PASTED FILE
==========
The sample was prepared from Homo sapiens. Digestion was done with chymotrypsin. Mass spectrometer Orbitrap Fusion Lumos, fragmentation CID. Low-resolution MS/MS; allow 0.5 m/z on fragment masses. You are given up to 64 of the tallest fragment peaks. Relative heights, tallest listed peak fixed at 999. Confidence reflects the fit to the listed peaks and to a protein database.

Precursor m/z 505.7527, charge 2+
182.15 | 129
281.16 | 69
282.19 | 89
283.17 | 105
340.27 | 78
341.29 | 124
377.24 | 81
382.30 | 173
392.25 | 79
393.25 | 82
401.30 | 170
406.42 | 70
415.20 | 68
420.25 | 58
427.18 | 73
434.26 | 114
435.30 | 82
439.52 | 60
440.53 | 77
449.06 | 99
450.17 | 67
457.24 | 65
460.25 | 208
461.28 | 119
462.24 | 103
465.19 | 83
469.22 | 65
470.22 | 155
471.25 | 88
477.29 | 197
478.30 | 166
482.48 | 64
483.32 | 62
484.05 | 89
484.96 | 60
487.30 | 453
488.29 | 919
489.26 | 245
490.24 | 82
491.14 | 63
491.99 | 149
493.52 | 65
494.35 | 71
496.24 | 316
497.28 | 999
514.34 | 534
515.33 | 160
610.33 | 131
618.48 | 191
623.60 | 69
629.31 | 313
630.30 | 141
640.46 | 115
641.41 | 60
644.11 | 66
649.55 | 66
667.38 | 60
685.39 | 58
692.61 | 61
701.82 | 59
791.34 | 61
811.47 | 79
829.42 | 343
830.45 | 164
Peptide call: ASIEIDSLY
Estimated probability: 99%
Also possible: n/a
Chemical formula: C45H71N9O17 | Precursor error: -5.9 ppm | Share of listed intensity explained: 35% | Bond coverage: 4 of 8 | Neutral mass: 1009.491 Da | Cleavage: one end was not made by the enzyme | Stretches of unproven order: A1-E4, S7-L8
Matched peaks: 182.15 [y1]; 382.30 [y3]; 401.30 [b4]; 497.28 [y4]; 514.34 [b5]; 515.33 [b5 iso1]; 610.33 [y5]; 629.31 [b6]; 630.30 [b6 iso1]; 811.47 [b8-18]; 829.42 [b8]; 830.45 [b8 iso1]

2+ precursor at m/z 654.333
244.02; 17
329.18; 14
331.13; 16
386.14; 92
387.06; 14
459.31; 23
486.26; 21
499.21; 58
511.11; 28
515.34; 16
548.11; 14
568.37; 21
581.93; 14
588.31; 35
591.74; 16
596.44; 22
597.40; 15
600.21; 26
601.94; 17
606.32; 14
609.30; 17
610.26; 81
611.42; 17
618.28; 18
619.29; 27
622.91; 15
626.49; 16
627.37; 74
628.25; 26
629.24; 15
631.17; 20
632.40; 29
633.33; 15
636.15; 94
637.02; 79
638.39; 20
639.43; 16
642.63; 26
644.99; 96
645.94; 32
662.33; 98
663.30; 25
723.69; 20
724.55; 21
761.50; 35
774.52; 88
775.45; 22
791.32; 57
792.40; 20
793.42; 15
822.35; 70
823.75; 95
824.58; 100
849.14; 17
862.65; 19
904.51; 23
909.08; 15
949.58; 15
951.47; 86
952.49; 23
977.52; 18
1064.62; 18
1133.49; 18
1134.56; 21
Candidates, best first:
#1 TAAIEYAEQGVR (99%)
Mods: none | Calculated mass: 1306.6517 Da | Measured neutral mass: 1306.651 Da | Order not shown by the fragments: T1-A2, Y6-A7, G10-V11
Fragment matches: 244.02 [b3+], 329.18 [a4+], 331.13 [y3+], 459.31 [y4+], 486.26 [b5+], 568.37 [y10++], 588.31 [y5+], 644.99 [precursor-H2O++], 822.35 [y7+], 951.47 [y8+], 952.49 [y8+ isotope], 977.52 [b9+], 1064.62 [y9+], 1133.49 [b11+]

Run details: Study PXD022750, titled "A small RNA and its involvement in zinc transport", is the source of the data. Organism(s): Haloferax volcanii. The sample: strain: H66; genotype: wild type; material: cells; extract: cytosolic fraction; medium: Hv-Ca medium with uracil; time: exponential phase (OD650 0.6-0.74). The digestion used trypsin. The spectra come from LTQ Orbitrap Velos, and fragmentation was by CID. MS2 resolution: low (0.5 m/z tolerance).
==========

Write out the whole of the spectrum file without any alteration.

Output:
The sample was prepared from Homo sapiens. Digestion was done with chymotrypsin. Mass spectrometer Orbitrap Fusion Lumos, fragmentation CID. Low-resolution MS/MS; allow 0.5 m/z on fragment masses. You are given up to 64 of the tallest fragment peaks. Relative heights, tallest listed peak fixed at 999. Confidence reflects the fit to the listed peaks and to a protein database.

Precursor m/z 505.7527, charge 2+
182.15 | 129
281.16 | 69
282.19 | 89
283.17 | 105
340.27 | 78
341.29 | 124
377.24 | 81
382.30 | 173
392.25 | 79
393.25 | 82
401.30 | 170
406.42 | 70
415.20 | 68
420.25 | 58
427.18 | 73
434.26 | 114
435.30 | 82
439.52 | 60
440.53 | 77
449.06 | 99
450.17 | 67
457.24 | 65
460.25 | 208
461.28 | 119
462.24 | 103
465.19 | 83
469.22 | 65
470.22 | 155
471.25 | 88
477.29 | 197
478.30 | 166
482.48 | 64
483.32 | 62
484.05 | 89
484.96 | 60
487.30 | 453
488.29 | 919
489.26 | 245
490.24 | 82
491.14 | 63
491.99 | 149
493.52 | 65
494.35 | 71
496.24 | 316
497.28 | 999
514.34 | 534
515.33 | 160
610.33 | 131
618.48 | 191
623.60 | 69
629.31 | 313
630.30 | 141
640.46 | 115
641.41 | 60
644.11 | 66
649.55 | 66
667.38 | 60
685.39 | 58
692.61 | 61
701.82 | 59
791.34 | 61
811.47 | 79
829.42 | 343
830.45 | 164
Peptide call: ASIEIDSLY
Estimated probability: 99%
Also possible: n/a
Chemical formula: C45H71N9O17 | Precursor error: -5.9 ppm | Share of listed intensity explained: 35% | Bond coverage: 4 of 8 | Neutral mass: 1009.491 Da | Cleavage: one end was not made by the enzyme | Stretches of unproven order: A1-E4, S7-L8
Matched peaks: 182.15 [y1]; 382.30 [y3]; 401.30 [b4]; 497.28 [y4]; 514.34 [b5]; 515.33 [b5 iso1]; 610.33 [y5]; 629.31 [b6]; 630.30 [b6 iso1]; 811.47 [b8-18]; 829.42 [b8]; 830.45 [b8 iso1]

2+ precursor at m/z 654.333
244.02; 17
329.18; 14
331.13; 16
386.14; 92
387.06; 14
459.31; 23
486.26; 21
499.21; 58
511.11; 28
515.34; 16
548.11; 14
568.37; 21
581.93; 14
588.31; 35
591.74; 16
596.44; 22
597.40; 15
600.21; 26
601.94; 17
606.32; 14
609.30; 17
610.26; 81
611.42; 17
618.28; 18
619.29; 27
622.91; 15
626.49; 16
627.37; 74
628.25; 26
629.24; 15
631.17; 20
632.40; 29
633.33; 15
636.15; 94
637.02; 79
638.39; 20
639.43; 16
642.63; 26
644.99; 96
645.94; 32
662.33; 98
663.30; 25
723.69; 20
724.55; 21
761.50; 35
774.52; 88
775.45; 22
791.32; 57
792.40; 20
793.42; 15
822.35; 70
823.75; 95
824.58; 100
849.14; 17
862.65; 19
904.51; 23
909.08; 15
949.58; 15
951.47; 86
952.49; 23
977.52; 18
1064.62; 18
1133.49; 18
1134.56; 21
Candidates, best first:
#1 TAAIEYAEQGVR (99%)
Mods: none | Calculated mass: 1306.6517 Da | Measured neutral mass: 1306.651 Da | Order not shown by the fragments: T1-A2, Y6-A7, G10-V11
Fragment matches: 244.02 [b3+], 329.18 [a4+], 331.13 [y3+], 459.31 [y4+], 486.26 [b5+], 568.37 [y10++], 588.31 [y5+], 644.99 [precursor-H2O++], 822.35 [y7+], 951.47 [y8+], 952.49 [y8+ isotope], 977.52 [b9+], 1064.62 [y9+], 1133.49 [b11+]

Run details: Study PXD022750, titled "A small RNA and its involvement in zinc transport", is the source of the data. Organism(s): Haloferax volcanii. The sample: strain: H66; genotype: wild type; material: cells; extract: cytosolic fraction; medium: Hv-Ca medium with uracil; time: exponential phase (OD650 0.6-0.74). The digestion used trypsin. The spectra come from LTQ Orbitrap Velos, and fragmentation was by CID. MS2 resolution: low (0.5 m/z tolerance).